Tracy Deebs

Doomed

Doomed

Pandora’s just your average teen-glued to her cell phone and laptop, surfing Facebook and e-mailing with her friends—until the day her long-lost father sends her a link to a mysterious site featuring twelve photos of her as a child. Unable to contain her curiosity, Pandora enters the site, where she is prompted to play her favorite virtual-reality game, Zero Day. This unleashes a global computer virus that plunges the whole world into panic: suddenly, there is no Internet. No cell phones. No utilities, traffic lights, hospitals, law enforcement. Pandora teams up with handsome stepbrothers Eli and Theo to enter the virtual world of Zero Day. Simultaneously, she continues to follow the photographs from her childhood in an attempt to beat the game and track down her father—her one key to saving the world as we know it. Part The Matrix, part retelling of the Pandora myth, Doomed has something for gaming fans, dystopian fans, and romance fans alike.

Read an Excerpt

“That’s not the really puzzling part,” Agent Lessing finally continues. “Especially if you insist on your innocence in this matter, how is it that starting at seven-fifteen this morning, someone from this IP address opened the twelve different sections of code that make up this worm and uploaded them onto the internet, one by one?”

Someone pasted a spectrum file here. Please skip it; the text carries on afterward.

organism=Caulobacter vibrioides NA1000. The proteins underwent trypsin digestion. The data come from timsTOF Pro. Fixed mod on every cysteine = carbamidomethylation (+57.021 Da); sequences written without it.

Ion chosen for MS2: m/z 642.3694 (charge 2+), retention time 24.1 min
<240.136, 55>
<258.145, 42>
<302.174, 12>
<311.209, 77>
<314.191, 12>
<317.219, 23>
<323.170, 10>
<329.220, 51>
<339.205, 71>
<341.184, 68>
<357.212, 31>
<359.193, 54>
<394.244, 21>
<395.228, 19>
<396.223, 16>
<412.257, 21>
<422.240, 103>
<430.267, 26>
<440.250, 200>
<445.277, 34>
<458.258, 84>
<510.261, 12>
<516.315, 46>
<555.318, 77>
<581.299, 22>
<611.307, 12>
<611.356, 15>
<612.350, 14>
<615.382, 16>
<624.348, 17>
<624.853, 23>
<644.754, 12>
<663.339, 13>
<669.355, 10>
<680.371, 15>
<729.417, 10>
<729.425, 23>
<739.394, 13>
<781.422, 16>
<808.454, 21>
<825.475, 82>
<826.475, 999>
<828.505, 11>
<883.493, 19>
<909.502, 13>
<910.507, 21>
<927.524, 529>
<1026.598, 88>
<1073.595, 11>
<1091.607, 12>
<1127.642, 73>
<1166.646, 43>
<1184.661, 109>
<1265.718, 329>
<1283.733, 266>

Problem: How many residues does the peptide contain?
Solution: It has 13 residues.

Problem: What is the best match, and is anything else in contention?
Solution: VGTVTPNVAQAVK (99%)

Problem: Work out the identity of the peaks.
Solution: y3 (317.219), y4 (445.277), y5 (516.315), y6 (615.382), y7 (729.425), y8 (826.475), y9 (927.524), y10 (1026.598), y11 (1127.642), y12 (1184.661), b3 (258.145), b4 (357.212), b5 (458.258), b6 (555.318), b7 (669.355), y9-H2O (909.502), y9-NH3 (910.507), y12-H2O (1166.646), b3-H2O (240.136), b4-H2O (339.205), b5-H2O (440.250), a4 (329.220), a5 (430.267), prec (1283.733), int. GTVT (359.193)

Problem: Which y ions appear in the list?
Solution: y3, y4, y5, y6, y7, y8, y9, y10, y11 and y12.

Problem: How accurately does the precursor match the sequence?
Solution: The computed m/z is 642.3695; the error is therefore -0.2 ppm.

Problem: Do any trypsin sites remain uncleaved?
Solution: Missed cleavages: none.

Emily gasps and I want to protest. I want to tell the FBI agent that she’s crazy. That I have no idea what she’s talking about. But the truth of the matter is that suddenly I do. I know exactly what I was doing at seven-fifteen this morning.

The tentative fairy tale I’ve been building in my head all day—the one I wasn’t even aware of until right now—collapses. I swear, I feel it shatter and my stomach, though close to empty, chooses that moment to revolt. I spring up from my chair.

“Hey, you can’t go anywhere. Sit back down!” Lessing tells me firmly, reaching into her jacket and pulling out her gun.

I don’t stop; I can’t. Even so, I barely make it to the trash can in time. I don’t know how long I sit there, puking my guts up, but by the time I finish, Lessing has put away her gun. Emily is looking at me in dismay, while Mackaray and Lundstrom—who rushed in at Lessing’s alarmed shout—are wearing identical expressions of smug triumph. Even Lessing seems satisfied, and I know it’s because I’ve blown it big time.

It’s pretty hard to protest your innocence when you get so upset by what they’re telling you that you hurl.

I don’t get up right away. Instead, I stay on the floor, my head resting against the cool wood of a cabinet. I think about my laptop, stuffed in my backpack, with all the incriminating evidence on it. I think about what else is in the bag—namely the pictures from my father that I’d shoved in there at the last minute. All twelve of them.

I’ve been wracking my brain, trying to figure out why me, and the answer has been there all along. The psychopath who did this, the one who chose me as this harbinger of destruction, is my father.